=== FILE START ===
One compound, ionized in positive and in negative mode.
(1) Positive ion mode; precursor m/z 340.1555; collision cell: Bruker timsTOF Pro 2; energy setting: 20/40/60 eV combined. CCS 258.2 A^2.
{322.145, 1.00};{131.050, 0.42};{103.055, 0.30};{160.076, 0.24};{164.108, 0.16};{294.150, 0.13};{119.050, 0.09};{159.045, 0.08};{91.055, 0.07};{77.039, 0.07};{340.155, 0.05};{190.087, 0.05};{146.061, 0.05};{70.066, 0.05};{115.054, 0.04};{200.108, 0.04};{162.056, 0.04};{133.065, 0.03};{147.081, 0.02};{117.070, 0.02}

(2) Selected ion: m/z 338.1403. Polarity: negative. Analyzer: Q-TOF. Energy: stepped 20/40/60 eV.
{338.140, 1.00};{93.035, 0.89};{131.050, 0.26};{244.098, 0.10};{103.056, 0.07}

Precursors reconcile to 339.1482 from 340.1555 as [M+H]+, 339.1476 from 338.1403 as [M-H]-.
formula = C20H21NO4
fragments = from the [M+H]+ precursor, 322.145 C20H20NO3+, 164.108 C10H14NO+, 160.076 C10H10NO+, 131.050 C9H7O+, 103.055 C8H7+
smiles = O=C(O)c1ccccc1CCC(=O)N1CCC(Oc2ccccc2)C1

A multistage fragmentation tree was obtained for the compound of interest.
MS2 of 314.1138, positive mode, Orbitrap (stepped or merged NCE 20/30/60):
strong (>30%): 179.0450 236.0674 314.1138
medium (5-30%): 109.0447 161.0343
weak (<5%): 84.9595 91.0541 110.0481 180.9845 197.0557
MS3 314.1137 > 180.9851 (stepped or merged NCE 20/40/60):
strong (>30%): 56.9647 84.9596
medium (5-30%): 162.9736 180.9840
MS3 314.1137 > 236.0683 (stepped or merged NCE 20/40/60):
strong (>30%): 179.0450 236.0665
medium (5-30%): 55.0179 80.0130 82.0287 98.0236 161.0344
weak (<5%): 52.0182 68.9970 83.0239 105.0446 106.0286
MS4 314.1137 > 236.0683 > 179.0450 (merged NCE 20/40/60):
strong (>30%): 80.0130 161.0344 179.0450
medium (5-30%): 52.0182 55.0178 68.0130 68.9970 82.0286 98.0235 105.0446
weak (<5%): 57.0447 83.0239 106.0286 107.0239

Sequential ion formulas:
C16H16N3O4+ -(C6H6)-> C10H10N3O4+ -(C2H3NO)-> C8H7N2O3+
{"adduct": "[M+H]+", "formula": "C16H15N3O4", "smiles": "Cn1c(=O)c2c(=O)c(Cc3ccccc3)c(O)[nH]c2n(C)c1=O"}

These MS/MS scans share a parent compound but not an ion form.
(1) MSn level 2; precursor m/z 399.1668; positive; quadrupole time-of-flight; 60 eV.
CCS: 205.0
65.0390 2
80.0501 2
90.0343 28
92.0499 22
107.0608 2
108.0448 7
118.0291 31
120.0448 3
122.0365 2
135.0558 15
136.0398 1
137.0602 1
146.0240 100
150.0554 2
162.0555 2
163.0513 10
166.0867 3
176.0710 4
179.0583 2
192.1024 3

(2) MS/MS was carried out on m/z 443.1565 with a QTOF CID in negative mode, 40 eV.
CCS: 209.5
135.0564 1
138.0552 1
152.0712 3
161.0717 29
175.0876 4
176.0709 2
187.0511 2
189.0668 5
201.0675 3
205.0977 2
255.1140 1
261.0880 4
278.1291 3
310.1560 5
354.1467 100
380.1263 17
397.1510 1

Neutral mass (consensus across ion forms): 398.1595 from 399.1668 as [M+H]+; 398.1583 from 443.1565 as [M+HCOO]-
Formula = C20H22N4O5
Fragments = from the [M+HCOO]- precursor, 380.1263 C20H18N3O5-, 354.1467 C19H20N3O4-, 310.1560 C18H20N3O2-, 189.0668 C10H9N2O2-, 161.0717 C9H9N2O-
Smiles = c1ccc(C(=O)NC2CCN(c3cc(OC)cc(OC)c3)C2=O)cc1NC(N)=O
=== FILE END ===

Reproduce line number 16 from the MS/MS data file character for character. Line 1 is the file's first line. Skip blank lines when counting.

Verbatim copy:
strong (>30%): 56.9647 84.9596